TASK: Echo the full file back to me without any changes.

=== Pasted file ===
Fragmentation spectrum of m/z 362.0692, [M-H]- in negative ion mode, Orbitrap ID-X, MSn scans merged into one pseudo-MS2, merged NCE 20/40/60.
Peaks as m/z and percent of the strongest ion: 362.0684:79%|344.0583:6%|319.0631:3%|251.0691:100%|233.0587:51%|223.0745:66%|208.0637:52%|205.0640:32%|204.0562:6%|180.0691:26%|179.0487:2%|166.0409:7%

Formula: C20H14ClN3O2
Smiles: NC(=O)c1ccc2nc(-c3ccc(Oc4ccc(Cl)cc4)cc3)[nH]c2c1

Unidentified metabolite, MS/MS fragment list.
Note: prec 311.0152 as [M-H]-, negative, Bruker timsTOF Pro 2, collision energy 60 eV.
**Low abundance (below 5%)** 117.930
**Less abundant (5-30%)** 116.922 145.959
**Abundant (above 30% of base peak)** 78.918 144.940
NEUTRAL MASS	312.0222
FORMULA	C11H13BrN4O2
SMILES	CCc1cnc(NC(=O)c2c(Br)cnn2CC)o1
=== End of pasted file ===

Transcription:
Fragmentation spectrum of m/z 362.0692, [M-H]- in negative ion mode, Orbitrap ID-X, MSn scans merged into one pseudo-MS2, merged NCE 20/40/60.
Peaks as m/z and percent of the strongest ion: 362.0684:79%|344.0583:6%|319.0631:3%|251.0691:100%|233.0587:51%|223.0745:66%|208.0637:52%|205.0640:32%|204.0562:6%|180.0691:26%|179.0487:2%|166.0409:7%

Formula: C20H14ClN3O2
Smiles: NC(=O)c1ccc2nc(-c3ccc(Oc4ccc(Cl)cc4)cc3)[nH]c2c1

Unidentified metabolite, MS/MS fragment list.
Note: prec 311.0152 as [M-H]-, negative, Bruker timsTOF Pro 2, collision energy 60 eV.
**Low abundance (below 5%)** 117.930
**Less abundant (5-30%)** 116.922 145.959
**Abundant (above 30% of base peak)** 78.918 144.940
NEUTRAL MASS	312.0222
FORMULA	C11H13BrN4O2
SMILES	CCc1cnc(NC(=O)c2c(Br)cnn2CC)o1